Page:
President Erdogan calls Finland and Sweden’s NATO membership “not favorable”


Turkish President Recep Tayyip Erdogan has thrown Sweden and Finland’s potential NATO membership into doubt, just as both countries are on the cusp of applying to join the alliance in the wake of Russia’s invasion of Ukraine.

“We are following the developments regarding Sweden and Finland, but we don’t hold positive views,” Erdogan told press in Istanbul on Friday.

NATO ascension for a new member state requires consensus approval from all existing members. Turkey joined NATO in 1952, and has the second-largest military in the 30-member alliance after the United States. Erdogan referenced the Nordic countries’ hosting of members of the Kurdish Workers’ Party, or PKK, which Turkey considers a terrorist group.

The countries are “home to many terrorist organizations,” Erdogan claimed. He also referenced NATO’s acceptance of Greece as a member in 1952 as a mistake. Turkey and Greece are longtime rivals and have fought in conflicts against one another even as NATO members.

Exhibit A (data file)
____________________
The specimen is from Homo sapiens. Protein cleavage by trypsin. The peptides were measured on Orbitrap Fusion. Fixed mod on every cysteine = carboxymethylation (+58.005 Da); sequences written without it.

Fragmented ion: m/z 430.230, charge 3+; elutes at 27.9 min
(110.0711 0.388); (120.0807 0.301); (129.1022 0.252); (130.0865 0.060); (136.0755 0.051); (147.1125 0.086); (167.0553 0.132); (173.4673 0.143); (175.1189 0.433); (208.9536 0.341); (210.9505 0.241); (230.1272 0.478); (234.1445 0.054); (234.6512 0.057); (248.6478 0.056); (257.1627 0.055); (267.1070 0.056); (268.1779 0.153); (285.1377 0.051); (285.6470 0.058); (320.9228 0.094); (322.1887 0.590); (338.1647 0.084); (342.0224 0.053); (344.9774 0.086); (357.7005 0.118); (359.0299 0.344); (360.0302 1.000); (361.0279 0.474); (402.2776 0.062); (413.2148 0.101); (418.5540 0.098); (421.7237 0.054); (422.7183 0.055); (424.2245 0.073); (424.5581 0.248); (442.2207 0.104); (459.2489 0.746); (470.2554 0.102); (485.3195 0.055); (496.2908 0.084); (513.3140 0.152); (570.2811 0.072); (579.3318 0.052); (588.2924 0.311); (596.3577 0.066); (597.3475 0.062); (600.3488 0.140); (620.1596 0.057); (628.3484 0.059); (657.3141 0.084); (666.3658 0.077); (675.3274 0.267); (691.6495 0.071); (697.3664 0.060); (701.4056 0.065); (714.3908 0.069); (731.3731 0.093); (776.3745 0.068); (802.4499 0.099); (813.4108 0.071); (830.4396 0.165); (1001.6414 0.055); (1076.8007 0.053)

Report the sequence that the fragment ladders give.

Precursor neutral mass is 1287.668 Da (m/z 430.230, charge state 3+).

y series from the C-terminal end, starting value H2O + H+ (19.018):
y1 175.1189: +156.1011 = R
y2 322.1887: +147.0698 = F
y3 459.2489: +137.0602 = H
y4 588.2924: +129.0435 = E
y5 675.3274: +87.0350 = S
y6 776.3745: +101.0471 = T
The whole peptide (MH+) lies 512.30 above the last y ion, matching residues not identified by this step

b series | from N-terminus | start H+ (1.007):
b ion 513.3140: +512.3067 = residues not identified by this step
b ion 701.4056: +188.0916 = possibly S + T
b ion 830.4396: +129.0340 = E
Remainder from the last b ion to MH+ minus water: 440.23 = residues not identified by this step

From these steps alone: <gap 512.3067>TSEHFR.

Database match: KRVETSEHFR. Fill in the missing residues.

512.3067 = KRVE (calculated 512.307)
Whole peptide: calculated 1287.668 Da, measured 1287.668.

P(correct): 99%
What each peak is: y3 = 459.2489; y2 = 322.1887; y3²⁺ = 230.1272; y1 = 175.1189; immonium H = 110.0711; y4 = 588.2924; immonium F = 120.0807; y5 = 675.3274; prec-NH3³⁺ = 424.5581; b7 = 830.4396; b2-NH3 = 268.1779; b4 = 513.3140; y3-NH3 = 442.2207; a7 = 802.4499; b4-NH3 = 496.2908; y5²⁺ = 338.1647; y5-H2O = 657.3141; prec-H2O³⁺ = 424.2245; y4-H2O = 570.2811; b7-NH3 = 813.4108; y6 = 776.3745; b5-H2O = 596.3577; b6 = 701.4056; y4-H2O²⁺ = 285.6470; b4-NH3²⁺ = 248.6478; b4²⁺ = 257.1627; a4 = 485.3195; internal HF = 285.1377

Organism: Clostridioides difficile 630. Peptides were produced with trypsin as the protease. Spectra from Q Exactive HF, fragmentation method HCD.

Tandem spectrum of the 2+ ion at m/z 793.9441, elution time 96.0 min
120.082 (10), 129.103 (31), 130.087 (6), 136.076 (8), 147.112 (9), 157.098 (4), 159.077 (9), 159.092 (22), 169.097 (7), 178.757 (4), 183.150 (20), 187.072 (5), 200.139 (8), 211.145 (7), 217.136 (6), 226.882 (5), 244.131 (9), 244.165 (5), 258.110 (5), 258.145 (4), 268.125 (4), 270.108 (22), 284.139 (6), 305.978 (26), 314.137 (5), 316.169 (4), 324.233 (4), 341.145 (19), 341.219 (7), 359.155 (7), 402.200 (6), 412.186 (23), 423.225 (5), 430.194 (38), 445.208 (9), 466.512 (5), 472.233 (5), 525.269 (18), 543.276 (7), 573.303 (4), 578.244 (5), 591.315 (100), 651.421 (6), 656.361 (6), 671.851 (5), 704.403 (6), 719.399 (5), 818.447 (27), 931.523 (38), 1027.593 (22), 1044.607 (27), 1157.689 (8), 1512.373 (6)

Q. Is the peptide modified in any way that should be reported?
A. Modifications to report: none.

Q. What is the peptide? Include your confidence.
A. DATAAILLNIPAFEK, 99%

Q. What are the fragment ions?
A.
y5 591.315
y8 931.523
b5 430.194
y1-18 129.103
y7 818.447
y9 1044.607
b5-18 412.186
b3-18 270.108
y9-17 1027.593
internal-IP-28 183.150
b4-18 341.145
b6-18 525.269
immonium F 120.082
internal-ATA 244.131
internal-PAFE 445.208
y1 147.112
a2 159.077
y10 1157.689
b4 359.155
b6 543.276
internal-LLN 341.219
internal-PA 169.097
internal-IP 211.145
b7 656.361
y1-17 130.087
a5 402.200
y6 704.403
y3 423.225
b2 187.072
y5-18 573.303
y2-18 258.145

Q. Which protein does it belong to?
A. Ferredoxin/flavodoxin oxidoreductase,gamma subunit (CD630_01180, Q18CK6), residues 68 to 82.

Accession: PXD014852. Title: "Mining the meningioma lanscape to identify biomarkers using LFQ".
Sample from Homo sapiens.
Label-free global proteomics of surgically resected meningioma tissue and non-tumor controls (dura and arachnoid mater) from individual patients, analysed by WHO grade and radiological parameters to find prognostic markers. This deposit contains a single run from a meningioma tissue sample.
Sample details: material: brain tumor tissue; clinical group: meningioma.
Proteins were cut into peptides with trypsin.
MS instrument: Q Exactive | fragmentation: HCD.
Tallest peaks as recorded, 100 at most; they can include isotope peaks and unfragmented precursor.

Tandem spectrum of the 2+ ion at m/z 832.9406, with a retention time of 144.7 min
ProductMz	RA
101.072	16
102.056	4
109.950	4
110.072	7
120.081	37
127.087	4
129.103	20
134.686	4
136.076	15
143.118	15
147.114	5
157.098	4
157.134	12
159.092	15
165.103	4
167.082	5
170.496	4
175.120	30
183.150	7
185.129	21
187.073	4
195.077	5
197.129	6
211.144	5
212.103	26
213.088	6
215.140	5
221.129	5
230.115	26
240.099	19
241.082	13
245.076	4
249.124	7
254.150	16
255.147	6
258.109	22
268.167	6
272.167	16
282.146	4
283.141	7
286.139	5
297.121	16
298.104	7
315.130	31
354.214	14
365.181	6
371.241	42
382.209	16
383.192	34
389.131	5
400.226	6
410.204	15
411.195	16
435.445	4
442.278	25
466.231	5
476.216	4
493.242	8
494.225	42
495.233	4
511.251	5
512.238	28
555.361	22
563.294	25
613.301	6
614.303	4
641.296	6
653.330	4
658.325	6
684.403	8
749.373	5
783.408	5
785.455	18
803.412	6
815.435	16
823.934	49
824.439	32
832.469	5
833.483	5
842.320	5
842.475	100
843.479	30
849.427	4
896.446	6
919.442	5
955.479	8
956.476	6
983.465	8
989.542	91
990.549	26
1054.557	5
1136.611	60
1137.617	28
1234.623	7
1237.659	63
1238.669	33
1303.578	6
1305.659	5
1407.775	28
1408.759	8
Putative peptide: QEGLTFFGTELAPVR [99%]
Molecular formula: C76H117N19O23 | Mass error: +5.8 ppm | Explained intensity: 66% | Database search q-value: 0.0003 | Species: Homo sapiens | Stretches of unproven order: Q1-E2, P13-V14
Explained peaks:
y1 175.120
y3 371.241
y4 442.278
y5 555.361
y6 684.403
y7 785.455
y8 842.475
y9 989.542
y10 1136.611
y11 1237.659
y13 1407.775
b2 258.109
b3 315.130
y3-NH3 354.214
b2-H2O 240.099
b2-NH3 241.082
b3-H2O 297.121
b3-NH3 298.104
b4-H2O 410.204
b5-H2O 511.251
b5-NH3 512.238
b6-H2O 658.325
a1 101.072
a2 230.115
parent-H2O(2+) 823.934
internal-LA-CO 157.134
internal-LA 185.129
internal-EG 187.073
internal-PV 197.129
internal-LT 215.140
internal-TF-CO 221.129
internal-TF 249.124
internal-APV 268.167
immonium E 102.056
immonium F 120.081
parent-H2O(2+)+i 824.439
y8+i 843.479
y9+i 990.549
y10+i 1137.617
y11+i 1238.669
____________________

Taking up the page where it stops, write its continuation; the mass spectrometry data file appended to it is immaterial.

“As Turkey, we don’t want to repeat similar mistakes. Furthermore, Scandinavian countries are guesthouses for terrorist organizations,” Erdogan said. “They are even members of the parliament in some countries,” he added. “It is not possible for us to be in favor.”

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